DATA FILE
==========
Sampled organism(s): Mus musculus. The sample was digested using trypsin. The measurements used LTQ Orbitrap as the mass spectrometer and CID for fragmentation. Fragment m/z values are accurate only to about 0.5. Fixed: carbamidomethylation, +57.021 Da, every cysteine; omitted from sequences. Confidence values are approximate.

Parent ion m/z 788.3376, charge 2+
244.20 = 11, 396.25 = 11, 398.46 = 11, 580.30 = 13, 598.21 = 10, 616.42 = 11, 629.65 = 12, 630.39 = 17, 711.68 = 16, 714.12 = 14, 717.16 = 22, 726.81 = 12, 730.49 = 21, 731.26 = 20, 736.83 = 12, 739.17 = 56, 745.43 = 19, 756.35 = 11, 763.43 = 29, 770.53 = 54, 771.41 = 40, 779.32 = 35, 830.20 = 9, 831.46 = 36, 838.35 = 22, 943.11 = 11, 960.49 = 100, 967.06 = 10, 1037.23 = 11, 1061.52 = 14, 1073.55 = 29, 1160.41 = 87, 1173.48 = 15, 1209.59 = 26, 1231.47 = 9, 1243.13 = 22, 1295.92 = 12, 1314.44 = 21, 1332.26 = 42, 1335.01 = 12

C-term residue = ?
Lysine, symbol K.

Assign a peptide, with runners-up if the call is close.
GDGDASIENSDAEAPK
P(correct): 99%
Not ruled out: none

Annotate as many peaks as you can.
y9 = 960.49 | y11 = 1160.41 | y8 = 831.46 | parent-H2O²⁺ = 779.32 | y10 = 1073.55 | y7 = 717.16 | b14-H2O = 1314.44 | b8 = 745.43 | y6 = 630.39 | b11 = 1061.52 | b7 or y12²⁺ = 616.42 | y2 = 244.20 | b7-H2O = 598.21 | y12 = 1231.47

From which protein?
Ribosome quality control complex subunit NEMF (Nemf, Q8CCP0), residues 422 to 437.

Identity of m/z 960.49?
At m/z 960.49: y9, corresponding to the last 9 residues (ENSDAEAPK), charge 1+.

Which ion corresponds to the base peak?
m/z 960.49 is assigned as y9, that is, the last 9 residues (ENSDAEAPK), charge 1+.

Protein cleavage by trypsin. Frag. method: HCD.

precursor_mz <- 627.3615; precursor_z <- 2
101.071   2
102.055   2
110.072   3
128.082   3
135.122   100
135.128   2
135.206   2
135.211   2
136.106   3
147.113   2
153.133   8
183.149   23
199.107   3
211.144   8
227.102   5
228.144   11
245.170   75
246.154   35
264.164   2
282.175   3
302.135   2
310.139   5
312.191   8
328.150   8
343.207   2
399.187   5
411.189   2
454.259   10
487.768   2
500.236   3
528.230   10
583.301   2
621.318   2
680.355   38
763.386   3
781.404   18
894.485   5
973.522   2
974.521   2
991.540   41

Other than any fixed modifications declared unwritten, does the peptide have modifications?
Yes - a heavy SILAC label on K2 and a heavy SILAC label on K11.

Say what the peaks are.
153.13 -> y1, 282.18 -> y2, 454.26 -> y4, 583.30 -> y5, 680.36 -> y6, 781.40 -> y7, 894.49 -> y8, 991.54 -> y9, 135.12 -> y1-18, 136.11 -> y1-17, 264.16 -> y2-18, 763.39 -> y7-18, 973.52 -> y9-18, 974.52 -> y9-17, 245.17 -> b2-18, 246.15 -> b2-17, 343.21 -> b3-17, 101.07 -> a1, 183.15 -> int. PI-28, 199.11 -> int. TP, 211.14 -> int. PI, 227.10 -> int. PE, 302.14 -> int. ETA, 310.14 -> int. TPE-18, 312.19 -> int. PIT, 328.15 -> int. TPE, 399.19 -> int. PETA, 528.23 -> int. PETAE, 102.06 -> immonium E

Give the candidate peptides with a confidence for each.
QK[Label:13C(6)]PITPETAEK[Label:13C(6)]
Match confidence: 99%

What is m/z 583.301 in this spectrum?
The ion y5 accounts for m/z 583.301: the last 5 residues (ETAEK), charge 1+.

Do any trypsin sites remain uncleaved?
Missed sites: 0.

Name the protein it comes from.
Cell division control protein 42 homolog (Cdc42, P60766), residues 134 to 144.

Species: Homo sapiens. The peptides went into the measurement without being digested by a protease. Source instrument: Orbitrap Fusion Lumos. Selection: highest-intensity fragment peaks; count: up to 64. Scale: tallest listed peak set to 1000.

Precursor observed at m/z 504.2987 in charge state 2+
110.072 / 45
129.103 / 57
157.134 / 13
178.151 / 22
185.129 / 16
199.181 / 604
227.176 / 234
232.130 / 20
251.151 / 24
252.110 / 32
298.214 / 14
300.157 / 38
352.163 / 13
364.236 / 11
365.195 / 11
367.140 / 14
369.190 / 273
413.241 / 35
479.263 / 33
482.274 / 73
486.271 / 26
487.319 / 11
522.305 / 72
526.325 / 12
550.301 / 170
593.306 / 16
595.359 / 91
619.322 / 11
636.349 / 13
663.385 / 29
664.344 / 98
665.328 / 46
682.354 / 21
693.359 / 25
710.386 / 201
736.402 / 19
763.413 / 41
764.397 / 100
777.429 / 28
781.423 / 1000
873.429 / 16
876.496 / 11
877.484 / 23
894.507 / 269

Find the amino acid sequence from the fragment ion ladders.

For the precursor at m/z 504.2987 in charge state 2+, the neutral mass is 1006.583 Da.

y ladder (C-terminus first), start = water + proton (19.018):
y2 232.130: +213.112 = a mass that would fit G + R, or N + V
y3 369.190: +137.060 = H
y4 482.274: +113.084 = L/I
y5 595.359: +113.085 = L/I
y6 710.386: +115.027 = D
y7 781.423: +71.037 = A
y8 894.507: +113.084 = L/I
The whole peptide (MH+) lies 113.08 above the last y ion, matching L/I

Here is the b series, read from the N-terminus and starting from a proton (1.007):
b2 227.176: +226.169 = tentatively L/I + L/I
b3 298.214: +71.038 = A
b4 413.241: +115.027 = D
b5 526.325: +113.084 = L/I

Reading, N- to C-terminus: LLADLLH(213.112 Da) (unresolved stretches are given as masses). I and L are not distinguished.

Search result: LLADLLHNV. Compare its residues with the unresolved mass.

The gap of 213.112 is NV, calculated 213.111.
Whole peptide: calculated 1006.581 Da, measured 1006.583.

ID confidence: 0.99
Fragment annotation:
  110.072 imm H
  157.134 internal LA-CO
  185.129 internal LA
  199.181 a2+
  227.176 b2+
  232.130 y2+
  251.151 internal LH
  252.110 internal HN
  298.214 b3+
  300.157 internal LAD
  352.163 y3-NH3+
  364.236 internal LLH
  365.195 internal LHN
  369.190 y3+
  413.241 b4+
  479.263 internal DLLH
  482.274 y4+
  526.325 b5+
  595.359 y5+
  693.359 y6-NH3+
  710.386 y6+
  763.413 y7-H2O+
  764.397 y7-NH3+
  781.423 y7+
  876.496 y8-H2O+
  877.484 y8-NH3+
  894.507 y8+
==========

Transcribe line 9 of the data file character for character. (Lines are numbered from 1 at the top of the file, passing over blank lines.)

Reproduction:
Not ruled out: none